A Crisis Review Of Negative Alpha
August 19, 2009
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The past 18 months have been a fabulous learning experience for us all. Perhaps nowhere was the lesson more poignant and revealing than in the pursuit of alpha. As we described in the March 2009 issue of Fundamentals,1 2008 was the worst year ever for active management, citing the poor performance of hedge funds and even long-only strategies relative to passive benchmarks. Virtually all who reached for alpha were bitten by its evil twin, downside surprise, often highly correlated with the opacity and complexity of the strategy.
But what about the alternative approach—avoiding negative alpha … how did it perform? Did a strictly followed regiment of purging portfolio slippage lead to materially better results during the crisis of 2008 and the fledgling recovery of 2009? The answer is emphatically “Yes!” The past 18 months also reveals just how damaging negative alpha can be within a single asset class like equities, where the capitalization-weighted construction methodology inherently ensures a return drag.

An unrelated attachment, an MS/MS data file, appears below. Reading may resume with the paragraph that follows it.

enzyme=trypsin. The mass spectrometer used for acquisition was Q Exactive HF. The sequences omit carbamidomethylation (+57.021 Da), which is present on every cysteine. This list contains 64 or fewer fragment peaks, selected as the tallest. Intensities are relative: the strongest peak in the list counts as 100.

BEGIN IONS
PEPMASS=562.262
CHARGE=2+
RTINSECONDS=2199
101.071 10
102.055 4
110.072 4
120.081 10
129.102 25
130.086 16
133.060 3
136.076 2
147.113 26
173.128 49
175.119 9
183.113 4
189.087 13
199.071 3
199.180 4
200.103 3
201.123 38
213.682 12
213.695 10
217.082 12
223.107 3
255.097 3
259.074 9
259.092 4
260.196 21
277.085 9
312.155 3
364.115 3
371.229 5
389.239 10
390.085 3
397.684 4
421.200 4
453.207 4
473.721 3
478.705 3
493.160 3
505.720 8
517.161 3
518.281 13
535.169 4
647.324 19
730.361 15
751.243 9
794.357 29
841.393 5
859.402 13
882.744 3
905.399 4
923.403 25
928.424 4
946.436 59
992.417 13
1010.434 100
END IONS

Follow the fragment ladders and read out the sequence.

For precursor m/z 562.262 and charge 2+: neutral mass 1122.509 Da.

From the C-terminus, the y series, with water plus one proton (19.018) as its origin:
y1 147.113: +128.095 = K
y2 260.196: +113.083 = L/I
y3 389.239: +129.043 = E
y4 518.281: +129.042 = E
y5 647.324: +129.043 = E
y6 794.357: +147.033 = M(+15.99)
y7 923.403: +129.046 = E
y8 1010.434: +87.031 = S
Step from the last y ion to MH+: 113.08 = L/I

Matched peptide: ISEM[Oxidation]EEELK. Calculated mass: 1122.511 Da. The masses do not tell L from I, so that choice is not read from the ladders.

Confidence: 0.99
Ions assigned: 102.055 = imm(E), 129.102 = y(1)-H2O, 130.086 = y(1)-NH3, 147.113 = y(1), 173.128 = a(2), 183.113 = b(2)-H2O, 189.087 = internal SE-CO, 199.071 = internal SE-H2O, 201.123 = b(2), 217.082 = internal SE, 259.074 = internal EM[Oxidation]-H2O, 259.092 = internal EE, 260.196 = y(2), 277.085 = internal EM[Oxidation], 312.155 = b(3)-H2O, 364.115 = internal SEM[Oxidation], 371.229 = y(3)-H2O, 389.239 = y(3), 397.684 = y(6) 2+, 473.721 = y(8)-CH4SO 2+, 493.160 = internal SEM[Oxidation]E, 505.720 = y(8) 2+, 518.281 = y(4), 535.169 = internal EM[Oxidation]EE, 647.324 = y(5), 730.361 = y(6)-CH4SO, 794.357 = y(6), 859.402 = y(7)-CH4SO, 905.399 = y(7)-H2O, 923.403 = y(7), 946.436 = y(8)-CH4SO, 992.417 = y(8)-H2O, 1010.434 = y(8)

Negative Alpha Refresher
Negative alpha is simply the slippage investors unnecessarily incur in the execution of their investment strategies. In institutional circles, it is often labeled implementation shortfall and it centers on allowing critical, returns-detracting mistakes. Three key contributors to negative alpha were reviewed in our October 2007 issue of Fundamentals:2
All three of these negative alpha sources are easy to address and eliminate; indeed, eliminating negative alpha is considerably easier than finding, isolating, and employing sources of positive alpha. Which brings us to the key question: Did avoiding these three sources of negative alpha help in the crisis of 2008 and the unfolding recovery of 2009?